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Novelty Value

Silver expert Martin McIlroy looks at current trends in fine silver auctions noting the value in novelty and concludes that size matters and small is beautiful.

A pair of Stuart Devlin scent bottles (FS26/92), sold for £420.

A pair of Stuart Devlin scent bottles (FS26/92), sold for £420.

They say that beauty is in the eye of the beholder and the value of a piece of silver cannot always be determined by its weight and so it is with small collectable pieces of silver.

Whilst large pieces of silver such as tea services, salvers and card trays have fallen out of favour, the smaller novelty and more unusual pieces are still well sort after by collectors and aficionados.

Two Stuart Devlin silver eggs (FS25/79) sold for £600.

Two Stuart Devlin silver eggs (FS25/79) sold for £600.

One of the most collectable silversmiths of the modern era is Stuart Devlin who first produced silverwares in the late 1950s and who went on to produce Surprise Eggs during the 1970s. The eggs had a lift off lid enclosing a surprise such as a silver gilt fish, a clown or a floral spray. Usually limited to a small number, each egg is numbered as well as hallmarked. There values can vary from between £200 and £500 depending on the subject of the surprise.

Devlin also produced small scent bottles commemorating King Edward VII and Queen Alexandra, which were limited to a run of twenty five pairs. Recently included in one of our Fine Art auctions, a boxed pair realised £420.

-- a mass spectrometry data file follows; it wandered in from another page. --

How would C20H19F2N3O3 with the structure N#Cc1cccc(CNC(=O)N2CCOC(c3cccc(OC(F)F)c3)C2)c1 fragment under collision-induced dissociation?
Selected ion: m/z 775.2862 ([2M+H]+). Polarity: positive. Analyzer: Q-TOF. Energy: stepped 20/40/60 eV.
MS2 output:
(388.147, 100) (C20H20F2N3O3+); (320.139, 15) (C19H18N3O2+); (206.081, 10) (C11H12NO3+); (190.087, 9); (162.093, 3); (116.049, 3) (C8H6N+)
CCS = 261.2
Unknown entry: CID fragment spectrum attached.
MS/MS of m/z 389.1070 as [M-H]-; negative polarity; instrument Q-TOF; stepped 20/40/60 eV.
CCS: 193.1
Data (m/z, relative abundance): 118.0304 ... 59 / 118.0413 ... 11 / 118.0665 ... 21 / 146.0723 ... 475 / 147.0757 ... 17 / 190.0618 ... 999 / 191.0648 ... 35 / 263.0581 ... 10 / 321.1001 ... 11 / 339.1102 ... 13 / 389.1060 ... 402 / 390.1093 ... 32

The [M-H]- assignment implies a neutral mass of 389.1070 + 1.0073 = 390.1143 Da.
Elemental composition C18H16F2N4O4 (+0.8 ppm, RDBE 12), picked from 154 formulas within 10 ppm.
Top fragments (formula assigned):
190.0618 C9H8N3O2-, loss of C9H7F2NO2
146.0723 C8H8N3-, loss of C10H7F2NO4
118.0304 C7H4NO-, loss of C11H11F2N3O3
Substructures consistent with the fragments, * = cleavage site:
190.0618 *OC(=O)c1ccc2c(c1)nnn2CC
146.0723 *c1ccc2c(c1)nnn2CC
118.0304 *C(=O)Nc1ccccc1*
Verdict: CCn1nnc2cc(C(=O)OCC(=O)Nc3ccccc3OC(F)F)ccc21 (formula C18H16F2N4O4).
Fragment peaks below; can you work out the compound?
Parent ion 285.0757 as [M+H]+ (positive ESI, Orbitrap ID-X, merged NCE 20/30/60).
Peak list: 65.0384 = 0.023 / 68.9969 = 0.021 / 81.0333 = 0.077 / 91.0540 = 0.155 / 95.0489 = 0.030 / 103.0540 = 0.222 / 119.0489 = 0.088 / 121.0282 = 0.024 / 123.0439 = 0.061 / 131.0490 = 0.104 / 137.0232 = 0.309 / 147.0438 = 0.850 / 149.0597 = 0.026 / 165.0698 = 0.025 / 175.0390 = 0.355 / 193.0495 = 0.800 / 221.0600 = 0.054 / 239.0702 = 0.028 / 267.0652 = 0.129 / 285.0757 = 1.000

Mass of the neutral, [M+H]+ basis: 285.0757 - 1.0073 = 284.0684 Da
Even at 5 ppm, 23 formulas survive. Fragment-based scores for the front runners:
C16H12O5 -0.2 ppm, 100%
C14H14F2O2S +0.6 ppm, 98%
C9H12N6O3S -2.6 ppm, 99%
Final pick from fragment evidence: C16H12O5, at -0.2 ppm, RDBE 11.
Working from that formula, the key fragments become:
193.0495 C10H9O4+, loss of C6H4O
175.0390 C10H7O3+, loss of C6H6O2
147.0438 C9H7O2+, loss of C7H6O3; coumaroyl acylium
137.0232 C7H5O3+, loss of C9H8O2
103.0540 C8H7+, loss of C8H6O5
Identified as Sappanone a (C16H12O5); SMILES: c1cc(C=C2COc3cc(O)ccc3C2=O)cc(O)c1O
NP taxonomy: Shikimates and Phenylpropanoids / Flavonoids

Not only are recognised silversmiths collectable, sometimes it's just the novelty or quirkiness of the object that raises it above the ordinary, and for some reason table condiments seem to be a favourite area for novelty.

A novelty salt in the form of a uniformed chauffeur (FS26/94), which realised £340.

A novelty salt in the form of a uniformed chauffeur (FS26/94), which realised £340.

An Elizabeth II novelty cruet set (FS23/51) modelled as seal and pups sold for £900.

An Elizabeth II novelty cruet set (FS23/51) modelled as seal and pups sold for £900.

How many people sit down to a table with silver condiments in the form of a seal with two pups, or a 2.5" high silver salt in the form of a uniformed chauffer - not many but the novelty value and the need for something different pushes these pieces far beyond their base silver value.

It's not just we British who enjoy a novelty condiment; the Dutch are up for a laugh too, as can be seen from Dutch silver condiments in the form of a kissing couple.

A pair of Dutch silver condiments (FS26/113) modelled as a kissing couple fetched £130 in April 2015.

A pair of Dutch silver condiments (FS26/113) modelled as a kissing couple fetched £130 in April 2015.

It's not necessarily modern or novel pieces that are collectable: two examples that sold recently were a George III apple corer made by Joseph Taylor in Birmingham in 1811 that sold for £160 and a George V silver shooting peg selector which weighed less than three ounces that sold for £520.

So it is a case that size matters and small is beautiful.

A George III silver apple corer (FS25/91) realised £160.

A George III silver apple corer (FS25/91) realised £160.

A George V silver shooting peg selector (FS26/101) sold for £520.

A George V silver shooting peg selector (FS26/101) sold for £520.

Tags

  • Bearnes Hampton & Littlewood
  • Silver Auctions
  • Stuart Devlin
  • Joseph Taylor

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